Sapphire PURE Innovation PI-A9RX480
PCMark05: CPU & Memory
For our next round of synthetic benchmarks, we ran the CPU and Memory performance modules built into Futuremark's PCMark05. We just recently began working with PCMark05 and have found it to be more robust in terms of test features than its predecessor. That said, the CPU and Memory test modules we use for comparison are very similar to the 04 version of the test suite. For those interested in more than just the graphs, we've got a couple of quotes directly from Futuremark that explain exactly what these tests do, and how they function.
"The CPU test suite is a collection of tests that are run to isolate the performance of the CPU. The CPU Test Suite also includes multithreading: two of the test scenarios are run multithreaded; the other including two simultaneous tests and the other running four tests simultaneously. The remaining six tests are run single threaded. Operations include, File Compression/Decompression, Encryption/Decryption, Image Decompression, and Audio Compression" - Courtesy FutureMark Corp.
From this point forward, we'll be comparing the Sapphire Pure Innovation PI-A9RX480 to an nForce 4 SLI powered motherboard from Gigabyte, using the very same Athlon 64 X2 3800+ processor and Corsair RAM, and an i945 based motherboard equipped with a Pentium D 820 and 1GB of DDR2-667 RAM.
As you can see, PCMark05 reported CPU performance scores for the Sapphire PI-A9RX480 and Gigabyte K8NXP-SLI that were right on top of each other. The Intel powered test system came out ahead here, but we've included the Intel scores strictly as a frame of reference. The more meaningful comparison is between the PI-A9RX480 and other AMD based test system using the Gigabyte mobo.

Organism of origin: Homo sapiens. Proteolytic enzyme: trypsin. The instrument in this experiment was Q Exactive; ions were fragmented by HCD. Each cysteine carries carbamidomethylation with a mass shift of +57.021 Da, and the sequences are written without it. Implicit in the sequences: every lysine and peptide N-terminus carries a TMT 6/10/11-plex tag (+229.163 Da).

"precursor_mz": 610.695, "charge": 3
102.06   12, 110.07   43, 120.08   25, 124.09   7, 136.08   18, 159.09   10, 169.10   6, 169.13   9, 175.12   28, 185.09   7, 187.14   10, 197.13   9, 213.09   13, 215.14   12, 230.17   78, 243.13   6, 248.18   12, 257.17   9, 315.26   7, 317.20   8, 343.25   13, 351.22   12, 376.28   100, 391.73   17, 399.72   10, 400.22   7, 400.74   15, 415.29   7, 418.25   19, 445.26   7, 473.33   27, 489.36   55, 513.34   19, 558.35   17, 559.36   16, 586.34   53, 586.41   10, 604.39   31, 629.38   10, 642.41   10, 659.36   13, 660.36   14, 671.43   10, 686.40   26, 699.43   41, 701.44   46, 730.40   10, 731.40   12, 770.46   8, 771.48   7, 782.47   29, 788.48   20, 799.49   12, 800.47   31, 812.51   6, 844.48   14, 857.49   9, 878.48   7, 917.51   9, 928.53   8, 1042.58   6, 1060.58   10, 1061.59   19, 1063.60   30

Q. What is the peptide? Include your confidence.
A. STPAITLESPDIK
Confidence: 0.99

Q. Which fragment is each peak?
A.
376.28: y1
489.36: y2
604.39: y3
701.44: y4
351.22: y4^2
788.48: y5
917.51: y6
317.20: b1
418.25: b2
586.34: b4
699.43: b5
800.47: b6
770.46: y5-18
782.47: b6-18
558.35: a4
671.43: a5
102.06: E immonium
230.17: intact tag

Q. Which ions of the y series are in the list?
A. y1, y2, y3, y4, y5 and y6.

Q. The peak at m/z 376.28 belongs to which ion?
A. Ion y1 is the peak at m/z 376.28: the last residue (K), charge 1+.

"The Memory test suite is a collection of tests that isolate the performance of the memory subsystem. The memory subsystem consists of various devices on the PC. This includes the main memory, the CPU internal cache (known as the L1 cache) and the external cache (known as the L2 cache). As it is difficult to find applications that only stress the memory, we explicitly developed a set of tests geared for this purpose. The tests are written in C++ and assembly. They include: Reading data blocks from memory, Writing data blocks to memory performing copy operations on data blocks, random access to data items and latency testing." - Courtesy FutureMark Corp.
The scales tipped the other way in PCMark05's memory performance module. In this test, the Sapphire PI-A9RX480 motherboard finished just behind the nForce 4 powered K8NXP-SLI and the Intel powered test system brought up the rear. This type of synthetic performance metric is doesn't always translate into a real-world scenario, however, so let's not dwell on them and move on to some more pertinent tests.